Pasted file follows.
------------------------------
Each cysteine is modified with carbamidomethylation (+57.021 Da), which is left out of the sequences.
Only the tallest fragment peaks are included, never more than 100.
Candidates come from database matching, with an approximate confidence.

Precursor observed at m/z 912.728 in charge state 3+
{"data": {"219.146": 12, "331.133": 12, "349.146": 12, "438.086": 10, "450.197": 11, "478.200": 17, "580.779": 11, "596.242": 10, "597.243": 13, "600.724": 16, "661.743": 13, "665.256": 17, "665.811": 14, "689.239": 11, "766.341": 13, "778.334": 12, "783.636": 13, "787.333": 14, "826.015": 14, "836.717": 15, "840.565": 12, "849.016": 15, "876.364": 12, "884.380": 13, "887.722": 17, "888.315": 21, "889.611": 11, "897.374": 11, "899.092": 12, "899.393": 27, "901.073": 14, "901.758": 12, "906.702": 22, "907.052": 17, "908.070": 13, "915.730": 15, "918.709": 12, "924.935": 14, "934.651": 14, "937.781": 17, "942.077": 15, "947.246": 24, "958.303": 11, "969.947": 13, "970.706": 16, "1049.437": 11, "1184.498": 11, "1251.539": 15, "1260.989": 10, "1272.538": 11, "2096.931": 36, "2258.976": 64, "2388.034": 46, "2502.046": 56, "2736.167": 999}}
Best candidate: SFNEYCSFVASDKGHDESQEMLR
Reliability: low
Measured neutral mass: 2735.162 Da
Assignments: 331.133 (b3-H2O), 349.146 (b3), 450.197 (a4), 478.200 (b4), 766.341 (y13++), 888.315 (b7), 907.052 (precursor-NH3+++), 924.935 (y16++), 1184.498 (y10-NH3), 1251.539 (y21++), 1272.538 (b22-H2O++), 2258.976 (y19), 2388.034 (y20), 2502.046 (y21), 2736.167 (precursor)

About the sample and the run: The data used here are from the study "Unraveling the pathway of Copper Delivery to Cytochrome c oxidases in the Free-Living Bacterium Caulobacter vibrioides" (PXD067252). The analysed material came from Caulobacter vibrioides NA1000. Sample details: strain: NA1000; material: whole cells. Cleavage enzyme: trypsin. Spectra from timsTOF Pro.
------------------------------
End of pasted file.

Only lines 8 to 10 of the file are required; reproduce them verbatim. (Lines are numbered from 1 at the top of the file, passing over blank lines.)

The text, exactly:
Measured neutral mass: 2735.162 Da
Assignments: 331.133 (b3-H2O), 349.146 (b3), 450.197 (a4), 478.200 (b4), 766.341 (y13++), 888.315 (b7), 907.052 (precursor-NH3+++), 924.935 (y16++), 1184.498 (y10-NH3), 1251.539 (y21++), 1272.538 (b22-H2O++), 2258.976 (y19), 2388.034 (y20), 2502.046 (y21), 2736.167 (precursor)

About the sample and the run: The data used here are from the study "Unraveling the pathway of Copper Delivery to Cytochrome c oxidases in the Free-Living Bacterium Caulobacter vibrioides" (PXD067252). The analysed material came from Caulobacter vibrioides NA1000. Sample details: strain: NA1000; material: whole cells. Cleavage enzyme: trypsin. Spectra from timsTOF Pro.